GlaxoSmithKline Plc agreed to pay $3 billion to resolve U.S. criminal and civil investigations into whether the U.K. company marketed drugs for unapproved uses and other matters, its biggest legal settlement.
Negotiations over the terms will be completed next year, the London-based company said in a statement today. The cost is covered by existing legal provisions and will be paid from the company’s cash resources, Glaxo said.
The potential settlement brings Glaxo closer to putting years of legal probes behind it. The company set aside 2.2 billion pounds ($3.5 billion) in the fourth quarter last year in anticipation of reaching an agreement on the cases. Glaxo said it will have about 1 billion pounds of its 2.9 billion pounds in total legal provisions remaining after today’s settlement is completed, and it hasn’t decided what to do with the money.
“This news essentially draws a line under a 10-year legal saga,” Gbola Amusa, an analyst at UBS AG in London who recommends buying Glaxo shares, said in an e-mail. “This removes significant uncertainty on ongoing legal issues.”
Glaxo’s American depositary receipts, each representing two ordinary shares, rose $1.19, or 2.8 percent, to $44.46 at 2:55 p.m. in New York Stock Exchange composite trading. The company’S shares rose 1.7 percent to close at 1,378 pence in London.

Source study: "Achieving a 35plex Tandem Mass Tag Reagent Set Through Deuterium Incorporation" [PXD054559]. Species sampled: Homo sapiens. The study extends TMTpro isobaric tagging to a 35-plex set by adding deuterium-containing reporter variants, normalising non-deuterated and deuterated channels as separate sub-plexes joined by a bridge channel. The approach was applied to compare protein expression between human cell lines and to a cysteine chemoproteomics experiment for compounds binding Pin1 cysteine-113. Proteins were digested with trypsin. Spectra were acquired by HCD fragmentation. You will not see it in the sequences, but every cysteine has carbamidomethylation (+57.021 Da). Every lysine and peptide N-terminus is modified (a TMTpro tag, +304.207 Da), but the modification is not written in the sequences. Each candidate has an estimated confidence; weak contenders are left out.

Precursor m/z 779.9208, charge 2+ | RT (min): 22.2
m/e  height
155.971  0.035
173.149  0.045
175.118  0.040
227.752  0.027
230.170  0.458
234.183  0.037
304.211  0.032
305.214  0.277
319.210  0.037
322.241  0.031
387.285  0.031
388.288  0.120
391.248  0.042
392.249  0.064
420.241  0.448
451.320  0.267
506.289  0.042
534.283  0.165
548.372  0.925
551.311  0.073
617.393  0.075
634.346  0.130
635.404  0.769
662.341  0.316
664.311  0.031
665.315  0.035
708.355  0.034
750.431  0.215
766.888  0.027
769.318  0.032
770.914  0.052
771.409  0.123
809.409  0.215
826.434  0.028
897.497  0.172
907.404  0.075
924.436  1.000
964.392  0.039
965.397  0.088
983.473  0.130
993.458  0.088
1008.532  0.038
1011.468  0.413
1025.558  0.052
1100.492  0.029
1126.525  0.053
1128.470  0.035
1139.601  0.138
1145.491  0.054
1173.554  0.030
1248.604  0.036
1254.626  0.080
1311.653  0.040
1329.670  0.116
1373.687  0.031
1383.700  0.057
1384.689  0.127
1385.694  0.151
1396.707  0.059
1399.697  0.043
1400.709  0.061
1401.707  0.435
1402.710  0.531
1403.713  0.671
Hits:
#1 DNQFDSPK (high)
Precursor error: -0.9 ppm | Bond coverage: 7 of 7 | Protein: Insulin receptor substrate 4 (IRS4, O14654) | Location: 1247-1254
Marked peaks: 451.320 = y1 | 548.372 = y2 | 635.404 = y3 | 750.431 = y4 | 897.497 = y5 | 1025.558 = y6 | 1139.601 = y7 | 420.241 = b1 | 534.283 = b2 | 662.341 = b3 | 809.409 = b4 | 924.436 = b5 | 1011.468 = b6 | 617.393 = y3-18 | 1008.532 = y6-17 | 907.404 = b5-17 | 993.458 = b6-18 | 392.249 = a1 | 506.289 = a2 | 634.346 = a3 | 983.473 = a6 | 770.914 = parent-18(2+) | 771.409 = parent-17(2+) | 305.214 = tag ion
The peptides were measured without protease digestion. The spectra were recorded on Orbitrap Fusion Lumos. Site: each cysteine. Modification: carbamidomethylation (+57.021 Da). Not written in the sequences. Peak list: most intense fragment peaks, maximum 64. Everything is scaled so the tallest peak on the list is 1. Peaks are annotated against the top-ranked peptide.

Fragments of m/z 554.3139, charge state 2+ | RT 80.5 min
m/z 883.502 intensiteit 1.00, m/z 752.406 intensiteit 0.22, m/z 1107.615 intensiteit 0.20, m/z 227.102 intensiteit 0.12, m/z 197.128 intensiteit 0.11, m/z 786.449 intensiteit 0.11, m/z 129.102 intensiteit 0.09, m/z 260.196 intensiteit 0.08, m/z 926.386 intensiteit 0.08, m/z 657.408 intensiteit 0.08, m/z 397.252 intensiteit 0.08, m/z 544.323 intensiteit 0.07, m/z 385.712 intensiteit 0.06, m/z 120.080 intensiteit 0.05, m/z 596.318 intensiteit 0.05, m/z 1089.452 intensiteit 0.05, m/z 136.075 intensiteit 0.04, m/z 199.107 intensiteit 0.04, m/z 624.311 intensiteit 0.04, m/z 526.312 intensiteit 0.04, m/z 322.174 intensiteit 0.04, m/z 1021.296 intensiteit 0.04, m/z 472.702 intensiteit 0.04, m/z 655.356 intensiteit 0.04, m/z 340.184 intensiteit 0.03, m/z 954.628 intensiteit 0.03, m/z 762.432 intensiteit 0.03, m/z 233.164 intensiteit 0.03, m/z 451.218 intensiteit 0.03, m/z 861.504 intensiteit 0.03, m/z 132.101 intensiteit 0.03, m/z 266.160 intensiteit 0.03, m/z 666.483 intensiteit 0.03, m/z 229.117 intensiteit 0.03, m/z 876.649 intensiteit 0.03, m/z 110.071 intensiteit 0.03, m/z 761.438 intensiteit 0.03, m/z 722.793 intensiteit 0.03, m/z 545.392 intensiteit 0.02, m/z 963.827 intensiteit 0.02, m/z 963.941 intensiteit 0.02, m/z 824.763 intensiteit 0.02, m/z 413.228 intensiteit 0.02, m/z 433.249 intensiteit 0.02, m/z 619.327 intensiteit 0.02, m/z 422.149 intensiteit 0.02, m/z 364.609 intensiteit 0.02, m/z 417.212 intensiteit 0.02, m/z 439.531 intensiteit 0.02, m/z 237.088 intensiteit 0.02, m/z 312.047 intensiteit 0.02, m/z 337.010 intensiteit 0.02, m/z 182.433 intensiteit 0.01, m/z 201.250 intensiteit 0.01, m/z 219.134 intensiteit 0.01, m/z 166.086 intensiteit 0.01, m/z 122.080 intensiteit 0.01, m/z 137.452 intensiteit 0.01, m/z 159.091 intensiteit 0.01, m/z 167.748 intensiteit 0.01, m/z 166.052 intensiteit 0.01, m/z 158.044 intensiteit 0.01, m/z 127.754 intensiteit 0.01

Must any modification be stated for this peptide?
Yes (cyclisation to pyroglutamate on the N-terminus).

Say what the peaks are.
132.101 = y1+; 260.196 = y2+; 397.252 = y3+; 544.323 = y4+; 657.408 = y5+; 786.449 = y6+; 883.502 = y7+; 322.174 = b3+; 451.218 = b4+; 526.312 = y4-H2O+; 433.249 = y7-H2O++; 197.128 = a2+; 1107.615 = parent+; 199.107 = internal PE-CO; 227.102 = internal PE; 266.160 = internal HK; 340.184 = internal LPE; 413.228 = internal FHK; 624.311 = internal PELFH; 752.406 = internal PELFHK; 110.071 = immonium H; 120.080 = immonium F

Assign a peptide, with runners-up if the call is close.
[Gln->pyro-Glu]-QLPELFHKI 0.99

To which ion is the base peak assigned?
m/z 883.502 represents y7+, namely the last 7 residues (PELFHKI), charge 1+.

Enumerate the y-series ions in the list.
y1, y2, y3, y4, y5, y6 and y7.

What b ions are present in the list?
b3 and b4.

The Glaxo settlement would trump the $2.3 billion Pfizer Inc. paid in 2009 over the marketing of its Bextra painkiller and other drugs and the $1.4 billion Eli Lilly & Co. paid the same year over sales of its Zyprexa anti-psychotic medicine. The Bextra accord had been the largest pharmaceutical marketing settlement in U.S. history.
Abbott Laboratories agreed to pay at least $1.3 billion to settle claims by the U.S. government and 24 states alleging the company illegally marketed its Depakote epilepsy drug, people familiar with the accords said last month.
“Litigation is an ever-present business risk in the pharmaceuticals industry,” Mark Purcell, a Barclays Capital analyst, wrote in a note to investors today.